Chronic diseases – the biggest killer in Europe
Chronic disease is the leading cause of mortality in Europe. Over one third of the European population above the age of 15 have a chronic disease and two out of three people reaching retirement age will have at least two chronic conditions, according to the World Health Organisation (WHO).
Furthermore, the number of cases of chronic illnesses are on the rise and with it the social and economic burden of the diseases.
A chronic disease generally progress slowly and is a long-lasting condition. Modern medicine can sometimes control them, but not cure them. Because they also cause disability, chronic conditions have a major impact on the expectancy of life lived in good health.
Chronic illnesses affects people all over the world and the number of deaths from chronic diseases has increased worldwide and in every region since the year 2000, and it is no longer mainly confined to an aging population.
In Europe, chronic illnesses are by far the leading cause of mortality representing 77 percent of all deaths,
“Chronic diseases undermine the quality of life of millions of Europeans, and present the biggest challenge to the EU […] target of increasing the healthy life years of its citizens by two years, by 2020,” according to EuroHealthNet – an umbrella body for different organisations working for a healthier Europe. The target was set in the European Innovation Partnership on Active and Healthy Aging.
The four main kinds of chronic illnesses are cardiovascular diseases – like heart attacks and strokes; diabetes; chronic respiratory diseases – like chronic obstructive pulmonary disease (COPD) and asthma; and some types of cancers.
Medical improvements in the last century
As the 20th century showed a great success in reducing epidemic infectious diseases, it has led to a new focus on chronic diseases. While premature deaths from acute illness have become fewer, the predominance of diseases that builds up over time has steadily increased.
Chronic diseases are a product of multiple influences on health – there is no longer one reason responsible for the disease.
The most common risk factors causing chronic diseases are tobacco use, poor nutrition, lack of physical activity, harmful alcohol consumption, and genetic predispositions.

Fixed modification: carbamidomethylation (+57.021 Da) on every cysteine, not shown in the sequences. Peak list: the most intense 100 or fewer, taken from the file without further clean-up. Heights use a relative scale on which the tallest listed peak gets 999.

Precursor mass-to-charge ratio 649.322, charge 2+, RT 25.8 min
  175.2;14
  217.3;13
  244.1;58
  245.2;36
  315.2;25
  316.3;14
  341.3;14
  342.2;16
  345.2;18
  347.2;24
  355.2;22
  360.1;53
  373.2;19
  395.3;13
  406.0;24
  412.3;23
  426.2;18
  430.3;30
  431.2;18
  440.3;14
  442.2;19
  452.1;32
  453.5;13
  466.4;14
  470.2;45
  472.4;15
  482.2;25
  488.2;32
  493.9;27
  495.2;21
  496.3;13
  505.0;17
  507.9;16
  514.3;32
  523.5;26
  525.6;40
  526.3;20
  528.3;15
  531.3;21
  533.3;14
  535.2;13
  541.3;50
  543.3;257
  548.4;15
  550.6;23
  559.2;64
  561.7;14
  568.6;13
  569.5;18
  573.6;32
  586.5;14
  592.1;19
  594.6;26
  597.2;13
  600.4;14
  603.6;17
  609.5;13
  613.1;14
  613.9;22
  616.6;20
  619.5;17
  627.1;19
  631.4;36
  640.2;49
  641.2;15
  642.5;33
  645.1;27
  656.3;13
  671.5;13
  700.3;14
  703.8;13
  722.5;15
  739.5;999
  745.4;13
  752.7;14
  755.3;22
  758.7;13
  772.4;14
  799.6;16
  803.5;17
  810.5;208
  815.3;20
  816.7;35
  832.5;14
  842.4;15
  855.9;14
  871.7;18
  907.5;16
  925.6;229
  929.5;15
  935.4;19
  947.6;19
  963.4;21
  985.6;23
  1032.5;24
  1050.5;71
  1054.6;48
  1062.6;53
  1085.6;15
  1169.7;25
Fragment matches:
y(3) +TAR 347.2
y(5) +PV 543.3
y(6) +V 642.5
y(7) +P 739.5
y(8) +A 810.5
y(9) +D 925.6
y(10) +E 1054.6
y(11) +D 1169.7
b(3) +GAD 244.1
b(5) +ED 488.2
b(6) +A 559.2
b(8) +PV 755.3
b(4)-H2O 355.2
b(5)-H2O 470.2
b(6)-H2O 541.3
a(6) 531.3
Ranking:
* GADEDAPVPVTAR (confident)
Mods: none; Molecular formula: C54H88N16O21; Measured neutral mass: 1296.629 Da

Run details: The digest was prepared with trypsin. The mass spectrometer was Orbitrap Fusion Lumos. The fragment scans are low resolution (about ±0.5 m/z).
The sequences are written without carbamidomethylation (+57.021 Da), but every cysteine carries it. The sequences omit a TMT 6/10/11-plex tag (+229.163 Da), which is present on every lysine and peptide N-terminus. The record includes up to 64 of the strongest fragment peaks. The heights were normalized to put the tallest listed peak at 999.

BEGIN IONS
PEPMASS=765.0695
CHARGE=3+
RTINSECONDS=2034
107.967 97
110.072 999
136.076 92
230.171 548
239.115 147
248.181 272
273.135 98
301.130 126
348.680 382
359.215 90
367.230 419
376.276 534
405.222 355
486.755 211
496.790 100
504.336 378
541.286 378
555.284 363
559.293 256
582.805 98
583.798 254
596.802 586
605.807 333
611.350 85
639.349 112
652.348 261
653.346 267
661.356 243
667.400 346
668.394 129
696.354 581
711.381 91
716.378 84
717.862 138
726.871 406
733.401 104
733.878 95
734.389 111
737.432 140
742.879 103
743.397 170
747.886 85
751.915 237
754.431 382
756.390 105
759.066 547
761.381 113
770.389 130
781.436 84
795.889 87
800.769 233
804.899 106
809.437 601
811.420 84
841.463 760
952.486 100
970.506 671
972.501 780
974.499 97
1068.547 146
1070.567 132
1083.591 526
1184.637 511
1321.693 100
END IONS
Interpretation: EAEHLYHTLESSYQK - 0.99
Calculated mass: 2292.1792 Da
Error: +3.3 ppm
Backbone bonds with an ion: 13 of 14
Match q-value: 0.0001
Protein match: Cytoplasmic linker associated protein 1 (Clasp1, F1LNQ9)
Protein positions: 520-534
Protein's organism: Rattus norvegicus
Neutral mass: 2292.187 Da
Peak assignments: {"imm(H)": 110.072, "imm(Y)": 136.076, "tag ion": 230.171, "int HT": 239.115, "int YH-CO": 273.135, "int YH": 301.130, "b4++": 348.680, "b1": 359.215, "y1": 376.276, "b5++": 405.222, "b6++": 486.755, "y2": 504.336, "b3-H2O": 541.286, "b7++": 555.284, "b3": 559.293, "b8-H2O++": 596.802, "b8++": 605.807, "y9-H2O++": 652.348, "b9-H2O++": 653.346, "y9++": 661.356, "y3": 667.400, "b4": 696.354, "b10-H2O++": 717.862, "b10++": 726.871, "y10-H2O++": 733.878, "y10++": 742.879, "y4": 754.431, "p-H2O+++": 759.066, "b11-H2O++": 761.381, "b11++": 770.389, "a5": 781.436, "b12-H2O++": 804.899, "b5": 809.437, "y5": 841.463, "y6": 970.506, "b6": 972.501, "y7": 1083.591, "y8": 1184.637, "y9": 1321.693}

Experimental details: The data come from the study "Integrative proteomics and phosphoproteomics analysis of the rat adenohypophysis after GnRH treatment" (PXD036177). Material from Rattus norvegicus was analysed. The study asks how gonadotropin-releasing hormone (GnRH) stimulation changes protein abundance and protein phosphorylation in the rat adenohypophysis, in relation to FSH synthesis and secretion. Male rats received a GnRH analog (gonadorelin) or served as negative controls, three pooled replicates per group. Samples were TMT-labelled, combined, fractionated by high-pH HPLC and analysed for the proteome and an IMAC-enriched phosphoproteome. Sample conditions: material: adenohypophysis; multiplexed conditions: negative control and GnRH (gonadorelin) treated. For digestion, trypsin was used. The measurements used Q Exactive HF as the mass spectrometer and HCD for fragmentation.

Social and environmental factors also play an important role in the development of chronic diseases. Furthermore, there is a clear inequality in the burden of the conditions and in the access to prevention and control.
What chronic diseases have in common is that they need a long-term and many-faceted response, organised by different health professionals and extended into social care.
As the cases of chronic illnesses increases, so grows the medical, social and economic burden. WHO research shows that the overall burden will be even larger in the future if nothing is done about the growth of chronic disease cases now.
Between 70 to 80 percent of health care budgets – an estimated 700 billion euros – per year are currently spent on chronic diseases in the European Union, according to the European Commission.
A remodelling of health care systems
Most health care today, however, is still structured around acute episodes. At the moment, 97 percent of health care costs are spent on treatment and only three percent on prevention, according to European Commission numbers.
So the economic implications of chronic diseases are serious.
According to the WHO, chronic conditions “depress wages, earnings, workforce participation and labour productivity, as well as increasing early retirement, high job turnover and disability. […] As expenditure on chronic care rises across Europe, it takes up increasingly greater proportions of public and private budgets.“
With all the complexity in the matter of chronic diseases, experts recommend prevention and management across different policy sectors and at different health care levels.
Firstly, prevention is an important step both at the private level and policy level. We ought to take better care of ourselves healthwise. While people ought take better care of their health, governments can also legislate in areas that will have direct and indirect effects on chronic diseases.
One example is the introduction of smoking bans. Different studies have shown various improvements in the area of health, both for adults and for children. Another example is how tackling health inequalities, for example, would indirectly help improve the burden of chronic diseases as lower social groups are the ones most affected by chronic diseases.
Management of chronic disease management is equally important. Chronic illnesses are health conditions that require continuous health care management over a period of years or decades. This includes more focus on self-management by patients, formal education for health providers, the use of multi-disciplinary teams and health workers, and IT systems that facilitate the easy exchange of information.
Health care systems need to be redesigned to have a stronger focus on chronically ill patients, experts say.
Therefore, investing in chronic disease management might include a makeover of our health care systems from one that is essentially reactive to one that is proactive and focused on keeping a person as healthy as possible.